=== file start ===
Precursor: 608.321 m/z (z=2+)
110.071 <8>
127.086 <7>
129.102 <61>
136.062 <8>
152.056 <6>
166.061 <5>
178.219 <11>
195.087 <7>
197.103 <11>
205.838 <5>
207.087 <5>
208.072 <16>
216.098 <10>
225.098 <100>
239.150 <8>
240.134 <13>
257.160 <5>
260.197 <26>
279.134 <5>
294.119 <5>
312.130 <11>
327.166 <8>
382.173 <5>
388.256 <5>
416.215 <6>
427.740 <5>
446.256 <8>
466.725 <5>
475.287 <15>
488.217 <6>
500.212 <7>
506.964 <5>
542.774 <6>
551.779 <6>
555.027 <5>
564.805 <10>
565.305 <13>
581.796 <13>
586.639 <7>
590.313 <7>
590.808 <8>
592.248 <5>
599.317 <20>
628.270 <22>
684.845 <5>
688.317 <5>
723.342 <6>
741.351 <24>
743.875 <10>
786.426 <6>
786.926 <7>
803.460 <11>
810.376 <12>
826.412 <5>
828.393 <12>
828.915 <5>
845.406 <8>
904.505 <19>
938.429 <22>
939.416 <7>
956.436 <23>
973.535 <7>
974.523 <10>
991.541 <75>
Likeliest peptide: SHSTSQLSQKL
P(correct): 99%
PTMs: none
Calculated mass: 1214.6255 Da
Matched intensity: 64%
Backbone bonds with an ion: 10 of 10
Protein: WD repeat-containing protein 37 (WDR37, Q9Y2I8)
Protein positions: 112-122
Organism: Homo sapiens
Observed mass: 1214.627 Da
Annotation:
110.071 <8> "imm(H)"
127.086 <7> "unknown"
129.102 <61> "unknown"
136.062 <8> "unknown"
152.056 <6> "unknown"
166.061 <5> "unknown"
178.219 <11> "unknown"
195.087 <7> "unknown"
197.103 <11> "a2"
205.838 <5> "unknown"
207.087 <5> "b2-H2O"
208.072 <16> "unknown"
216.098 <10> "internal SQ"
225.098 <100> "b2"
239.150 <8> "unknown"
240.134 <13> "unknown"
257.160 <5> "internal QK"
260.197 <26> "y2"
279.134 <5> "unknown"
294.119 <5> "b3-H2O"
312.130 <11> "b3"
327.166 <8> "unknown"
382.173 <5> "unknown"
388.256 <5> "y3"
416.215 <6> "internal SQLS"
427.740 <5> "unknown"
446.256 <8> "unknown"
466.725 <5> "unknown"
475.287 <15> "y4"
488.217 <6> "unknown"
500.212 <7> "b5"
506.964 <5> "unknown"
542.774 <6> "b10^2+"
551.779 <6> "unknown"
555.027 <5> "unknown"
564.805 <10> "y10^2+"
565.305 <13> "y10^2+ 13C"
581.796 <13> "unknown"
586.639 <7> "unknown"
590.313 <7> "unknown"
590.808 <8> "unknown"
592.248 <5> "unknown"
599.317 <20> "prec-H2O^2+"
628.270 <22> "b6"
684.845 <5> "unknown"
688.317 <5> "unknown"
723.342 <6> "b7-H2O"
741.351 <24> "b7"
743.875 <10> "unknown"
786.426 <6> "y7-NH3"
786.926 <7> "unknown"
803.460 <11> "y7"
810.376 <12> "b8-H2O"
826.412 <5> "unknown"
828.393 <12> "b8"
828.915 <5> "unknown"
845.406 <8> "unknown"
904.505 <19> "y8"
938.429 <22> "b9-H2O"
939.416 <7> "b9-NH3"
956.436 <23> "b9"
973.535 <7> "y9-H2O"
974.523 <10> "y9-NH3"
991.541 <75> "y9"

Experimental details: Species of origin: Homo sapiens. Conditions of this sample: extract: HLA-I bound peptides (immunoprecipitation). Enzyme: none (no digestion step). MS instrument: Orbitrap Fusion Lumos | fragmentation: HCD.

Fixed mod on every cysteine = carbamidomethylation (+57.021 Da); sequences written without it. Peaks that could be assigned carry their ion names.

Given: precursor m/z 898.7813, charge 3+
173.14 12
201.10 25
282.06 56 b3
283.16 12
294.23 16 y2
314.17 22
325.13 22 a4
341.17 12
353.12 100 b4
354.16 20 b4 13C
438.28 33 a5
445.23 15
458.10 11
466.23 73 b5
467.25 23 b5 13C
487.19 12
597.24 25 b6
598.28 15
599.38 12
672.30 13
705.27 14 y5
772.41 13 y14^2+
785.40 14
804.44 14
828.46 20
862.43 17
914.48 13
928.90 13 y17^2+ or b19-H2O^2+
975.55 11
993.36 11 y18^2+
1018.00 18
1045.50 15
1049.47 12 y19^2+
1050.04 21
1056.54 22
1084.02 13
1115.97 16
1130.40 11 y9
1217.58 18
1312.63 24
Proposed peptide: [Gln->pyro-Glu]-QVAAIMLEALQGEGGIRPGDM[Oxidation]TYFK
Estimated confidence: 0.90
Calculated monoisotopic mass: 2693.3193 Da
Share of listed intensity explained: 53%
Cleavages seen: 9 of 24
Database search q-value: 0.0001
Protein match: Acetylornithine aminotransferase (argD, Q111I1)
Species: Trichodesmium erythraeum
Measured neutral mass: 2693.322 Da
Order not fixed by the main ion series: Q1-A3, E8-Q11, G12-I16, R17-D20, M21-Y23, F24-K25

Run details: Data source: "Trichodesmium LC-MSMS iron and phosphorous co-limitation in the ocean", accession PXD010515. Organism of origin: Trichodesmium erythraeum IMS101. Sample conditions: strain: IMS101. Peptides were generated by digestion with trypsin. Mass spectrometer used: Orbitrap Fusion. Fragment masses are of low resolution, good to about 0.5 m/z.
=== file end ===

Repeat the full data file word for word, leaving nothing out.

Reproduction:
Precursor: 608.321 m/z (z=2+)
110.071 <8>
127.086 <7>
129.102 <61>
136.062 <8>
152.056 <6>
166.061 <5>
178.219 <11>
195.087 <7>
197.103 <11>
205.838 <5>
207.087 <5>
208.072 <16>
216.098 <10>
225.098 <100>
239.150 <8>
240.134 <13>
257.160 <5>
260.197 <26>
279.134 <5>
294.119 <5>
312.130 <11>
327.166 <8>
382.173 <5>
388.256 <5>
416.215 <6>
427.740 <5>
446.256 <8>
466.725 <5>
475.287 <15>
488.217 <6>
500.212 <7>
506.964 <5>
542.774 <6>
551.779 <6>
555.027 <5>
564.805 <10>
565.305 <13>
581.796 <13>
586.639 <7>
590.313 <7>
590.808 <8>
592.248 <5>
599.317 <20>
628.270 <22>
684.845 <5>
688.317 <5>
723.342 <6>
741.351 <24>
743.875 <10>
786.426 <6>
786.926 <7>
803.460 <11>
810.376 <12>
826.412 <5>
828.393 <12>
828.915 <5>
845.406 <8>
904.505 <19>
938.429 <22>
939.416 <7>
956.436 <23>
973.535 <7>
974.523 <10>
991.541 <75>
Likeliest peptide: SHSTSQLSQKL
P(correct): 99%
PTMs: none
Calculated mass: 1214.6255 Da
Matched intensity: 64%
Backbone bonds with an ion: 10 of 10
Protein: WD repeat-containing protein 37 (WDR37, Q9Y2I8)
Protein positions: 112-122
Organism: Homo sapiens
Observed mass: 1214.627 Da
Annotation:
110.071 <8> "imm(H)"
127.086 <7> "unknown"
129.102 <61> "unknown"
136.062 <8> "unknown"
152.056 <6> "unknown"
166.061 <5> "unknown"
178.219 <11> "unknown"
195.087 <7> "unknown"
197.103 <11> "a2"
205.838 <5> "unknown"
207.087 <5> "b2-H2O"
208.072 <16> "unknown"
216.098 <10> "internal SQ"
225.098 <100> "b2"
239.150 <8> "unknown"
240.134 <13> "unknown"
257.160 <5> "internal QK"
260.197 <26> "y2"
279.134 <5> "unknown"
294.119 <5> "b3-H2O"
312.130 <11> "b3"
327.166 <8> "unknown"
382.173 <5> "unknown"
388.256 <5> "y3"
416.215 <6> "internal SQLS"
427.740 <5> "unknown"
446.256 <8> "unknown"
466.725 <5> "unknown"
475.287 <15> "y4"
488.217 <6> "unknown"
500.212 <7> "b5"
506.964 <5> "unknown"
542.774 <6> "b10^2+"
551.779 <6> "unknown"
555.027 <5> "unknown"
564.805 <10> "y10^2+"
565.305 <13> "y10^2+ 13C"
581.796 <13> "unknown"
586.639 <7> "unknown"
590.313 <7> "unknown"
590.808 <8> "unknown"
592.248 <5> "unknown"
599.317 <20> "prec-H2O^2+"
628.270 <22> "b6"
684.845 <5> "unknown"
688.317 <5> "unknown"
723.342 <6> "b7-H2O"
741.351 <24> "b7"
743.875 <10> "unknown"
786.426 <6> "y7-NH3"
786.926 <7> "unknown"
803.460 <11> "y7"
810.376 <12> "b8-H2O"
826.412 <5> "unknown"
828.393 <12> "b8"
828.915 <5> "unknown"
845.406 <8> "unknown"
904.505 <19> "y8"
938.429 <22> "b9-H2O"
939.416 <7> "b9-NH3"
956.436 <23> "b9"
973.535 <7> "y9-H2O"
974.523 <10> "y9-NH3"
991.541 <75> "y9"

Experimental details: Species of origin: Homo sapiens. Conditions of this sample: extract: HLA-I bound peptides (immunoprecipitation). Enzyme: none (no digestion step). MS instrument: Orbitrap Fusion Lumos | fragmentation: HCD.

Fixed mod on every cysteine = carbamidomethylation (+57.021 Da); sequences written without it. Peaks that could be assigned carry their ion names.

Given: precursor m/z 898.7813, charge 3+
173.14 12
201.10 25
282.06 56 b3
283.16 12
294.23 16 y2
314.17 22
325.13 22 a4
341.17 12
353.12 100 b4
354.16 20 b4 13C
438.28 33 a5
445.23 15
458.10 11
466.23 73 b5
467.25 23 b5 13C
487.19 12
597.24 25 b6
598.28 15
599.38 12
672.30 13
705.27 14 y5
772.41 13 y14^2+
785.40 14
804.44 14
828.46 20
862.43 17
914.48 13
928.90 13 y17^2+ or b19-H2O^2+
975.55 11
993.36 11 y18^2+
1018.00 18
1045.50 15
1049.47 12 y19^2+
1050.04 21
1056.54 22
1084.02 13
1115.97 16
1130.40 11 y9
1217.58 18
1312.63 24
Proposed peptide: [Gln->pyro-Glu]-QVAAIMLEALQGEGGIRPGDM[Oxidation]TYFK
Estimated confidence: 0.90
Calculated monoisotopic mass: 2693.3193 Da
Share of listed intensity explained: 53%
Cleavages seen: 9 of 24
Database search q-value: 0.0001
Protein match: Acetylornithine aminotransferase (argD, Q111I1)
Species: Trichodesmium erythraeum
Measured neutral mass: 2693.322 Da
Order not fixed by the main ion series: Q1-A3, E8-Q11, G12-I16, R17-D20, M21-Y23, F24-K25

Run details: Data source: "Trichodesmium LC-MSMS iron and phosphorous co-limitation in the ocean", accession PXD010515. Organism of origin: Trichodesmium erythraeum IMS101. Sample conditions: strain: IMS101. Peptides were generated by digestion with trypsin. Mass spectrometer used: Orbitrap Fusion. Fragment masses are of low resolution, good to about 0.5 m/z.